The Park Avenue Inn was built in 1916 and was renovated to include three guestrooms with private baths. The large front porch is filled with collectibles from 20th century America. You can easily walk from here to Glencairn Garden and it's pet-friendly.
One great stop on the history tour is the White Home, opening at 10 a.m. Thursday-Saturday. Built in 1839, this home was owned by the White family, which helped get Rock Hill its stop on the railroad line, for five generations. There is a store inside the home that features the work of local artisans. Admission is $6 for adults with discounts for seniors and youth.
For lunch, try, Michael's Rock Hill Grill. The outdoor patio here is a great place for a cocktail and snack or a full-blown lunch of steak, fish, chicken or pasta.
To work off that big lunch, take a stroll through the magnificent Glencairn Garden. A favorite photography location for locals, this 11-acre garden includes fountains and ponds, boardwalks and a performance area. One area of the garden is dedicated to veterans.
On your way out of town, stop at The Peach Tree Orchard where you can get the best of seasonal produce from peaches and nectarines in the summer to pumpkins and apples in the fall and Christmas trees in December.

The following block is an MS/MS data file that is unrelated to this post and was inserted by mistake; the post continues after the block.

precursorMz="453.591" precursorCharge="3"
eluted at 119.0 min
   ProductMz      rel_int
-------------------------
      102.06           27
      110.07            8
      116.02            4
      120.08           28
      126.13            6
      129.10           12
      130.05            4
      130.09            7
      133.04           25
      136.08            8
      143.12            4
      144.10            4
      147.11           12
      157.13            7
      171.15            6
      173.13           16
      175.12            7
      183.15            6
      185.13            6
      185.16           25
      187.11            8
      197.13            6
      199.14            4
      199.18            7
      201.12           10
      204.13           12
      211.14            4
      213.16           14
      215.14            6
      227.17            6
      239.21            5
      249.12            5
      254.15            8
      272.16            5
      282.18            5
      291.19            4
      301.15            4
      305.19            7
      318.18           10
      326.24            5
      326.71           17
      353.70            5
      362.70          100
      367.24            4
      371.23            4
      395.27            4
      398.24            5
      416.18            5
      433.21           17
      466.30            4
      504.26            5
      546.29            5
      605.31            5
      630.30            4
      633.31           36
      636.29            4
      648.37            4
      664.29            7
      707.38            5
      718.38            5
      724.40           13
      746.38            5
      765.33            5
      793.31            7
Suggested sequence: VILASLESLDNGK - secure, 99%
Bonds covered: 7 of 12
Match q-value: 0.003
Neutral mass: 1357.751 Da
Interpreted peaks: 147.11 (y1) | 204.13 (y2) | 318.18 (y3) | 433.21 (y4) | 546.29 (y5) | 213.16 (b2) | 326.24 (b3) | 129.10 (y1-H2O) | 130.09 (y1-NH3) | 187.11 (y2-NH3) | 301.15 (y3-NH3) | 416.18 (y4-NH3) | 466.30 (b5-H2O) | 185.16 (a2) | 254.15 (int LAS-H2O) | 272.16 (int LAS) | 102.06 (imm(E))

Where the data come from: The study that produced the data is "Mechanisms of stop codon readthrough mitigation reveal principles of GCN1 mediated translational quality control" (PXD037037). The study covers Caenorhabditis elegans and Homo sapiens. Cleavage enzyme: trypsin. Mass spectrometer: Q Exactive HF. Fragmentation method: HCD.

For those with more time to spend in Rock Hill, a few places just outside the city are worth investigating.
Historic Brattonsville, with two house museums and other buildings from Colonial, Revolutionary and pre-Civil War eras, was the site of several key Revolutionary War battles and was a major shooting location for the film "The Patriot." Revolutionary War reenactors and other living history programs provide visitors with a glimpse into the area's past, including the stories of African-Americans living on the plantation in the mid-1800s.
The Catawba Indian Nation Reservation, is home to South Carolina's only federally recognized Indian tribe. There are walking trails along the scenic Catawba River, as well as a cultural center and store where you can buy distinctive Catawba pottery and other items.
You can ride or watch at the Novant Health BMX Supercross Track. This BMX training facility is open to the general public with both an amateur and an elite supercross start hill as well as a pump track. Programs are offered for all ages and skill levels.
Or, for a gentler adventure, Eagles Wings hot air balloon rides gives you a bird's-eye view of the whole beautiful area. You can see the Charlotte skyline, Kings Mountain and the beautiful landscape of rural York County. Eagles Wings "flies" year-round.
Of course, the ultimate thrill in Rock Hill is Carowinds. Nearly 400 acres of shows and attractions and rides, including 13 major roller coasters like the Fury 325 and the Intimidator. Kids of all ages love Planet Snoopy, dedicated to Charles Schulz's beloved beagle, and Dinosaurs Alive! is as close as human ever wanted to get to interacting with the prehistoric behemoths who once roamed the Earth. You can get wet at Boomerang Bay - a 20-acre water park - and even stay at the Carowinds Wilderness Resort campground.